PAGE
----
Facebook Privacy: Is The FTC Going Too Far or Not Far Enough?

As you may know, Facebook settled privacy charges with the FTC this week. Under the agreement, Facebook is barred from making misrepresentations about the privacy or security of consumers’ personal ...
Facebook Privacy: Is The FTC Going Too Far or Not Far Enough?
Written by Chris Crum
  • As you may know, Facebook settled privacy charges with the FTC this week. Under the agreement, Facebook is barred from making misrepresentations about the privacy or security of consumers’ personal data, required to obtain user consent before making privacy changes, required to prevent others from accessing a user’s material no more than 30 days after the use has deleted their account, required to maintain a privacy program to address privacy risks associated with the development and management of new and existing products, and required to be audited every 2 years for 20 years to make sure they’re living up to all of this.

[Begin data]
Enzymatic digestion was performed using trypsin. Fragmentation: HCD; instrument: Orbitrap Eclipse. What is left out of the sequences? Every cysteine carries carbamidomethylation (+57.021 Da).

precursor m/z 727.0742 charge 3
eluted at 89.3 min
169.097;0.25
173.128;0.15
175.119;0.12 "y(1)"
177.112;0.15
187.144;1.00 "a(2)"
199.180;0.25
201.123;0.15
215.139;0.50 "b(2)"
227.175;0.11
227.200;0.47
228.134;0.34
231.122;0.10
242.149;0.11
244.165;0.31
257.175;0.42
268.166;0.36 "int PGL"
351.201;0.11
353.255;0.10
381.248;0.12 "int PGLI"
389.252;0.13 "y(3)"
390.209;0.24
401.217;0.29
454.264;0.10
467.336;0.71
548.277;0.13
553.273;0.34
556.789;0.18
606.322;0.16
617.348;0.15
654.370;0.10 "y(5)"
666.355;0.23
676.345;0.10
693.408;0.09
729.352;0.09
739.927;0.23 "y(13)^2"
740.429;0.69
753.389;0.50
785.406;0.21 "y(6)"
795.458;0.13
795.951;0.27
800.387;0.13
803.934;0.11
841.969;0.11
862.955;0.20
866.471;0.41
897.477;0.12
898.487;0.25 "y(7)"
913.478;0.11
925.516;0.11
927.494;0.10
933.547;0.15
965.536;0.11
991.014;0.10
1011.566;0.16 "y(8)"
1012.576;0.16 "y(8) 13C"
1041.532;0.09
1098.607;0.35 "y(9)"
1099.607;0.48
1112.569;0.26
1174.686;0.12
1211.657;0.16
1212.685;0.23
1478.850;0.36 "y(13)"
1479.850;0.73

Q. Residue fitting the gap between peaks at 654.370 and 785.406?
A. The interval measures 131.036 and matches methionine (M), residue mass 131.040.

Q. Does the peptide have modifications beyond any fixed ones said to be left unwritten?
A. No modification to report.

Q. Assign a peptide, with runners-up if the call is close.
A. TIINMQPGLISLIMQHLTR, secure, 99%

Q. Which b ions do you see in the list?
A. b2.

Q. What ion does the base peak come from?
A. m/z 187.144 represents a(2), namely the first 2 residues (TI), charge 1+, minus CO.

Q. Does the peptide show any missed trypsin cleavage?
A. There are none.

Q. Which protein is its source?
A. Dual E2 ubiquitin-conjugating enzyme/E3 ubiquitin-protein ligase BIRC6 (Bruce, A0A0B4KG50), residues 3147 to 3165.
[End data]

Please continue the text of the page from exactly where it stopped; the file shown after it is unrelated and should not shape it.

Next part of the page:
Do you think the government has gone too far or not far enough? Let us know in the comments.

    It’s that part about the development and management of new and existing products that has led to some questioning just how much government intervention is actually going to affect Facebook going forward.

    Lance Ulanoff, Editor-in-Chief of social media news site Mashable, goes so far as to suggest the possibility that the FTC just ruined Facebook. “You don’t think there’ll be damage from an agreement that ostensibly promises two-decades’-worth of governmental privacy policy oversight for the world’s largest social network? Sorry, but I have to disagree.”

    He goes on to make the case that the whole thing could have huge implications for Facebook’s internal processes, particularly with the lawyers the company has appointed to the positions of Chief Privacy Officer, Policy and Chief Privacy Officer, Products.

    Facebook CEO Mark Zuckerberg discussed them in a massive blog post response to the FTC’s announcement: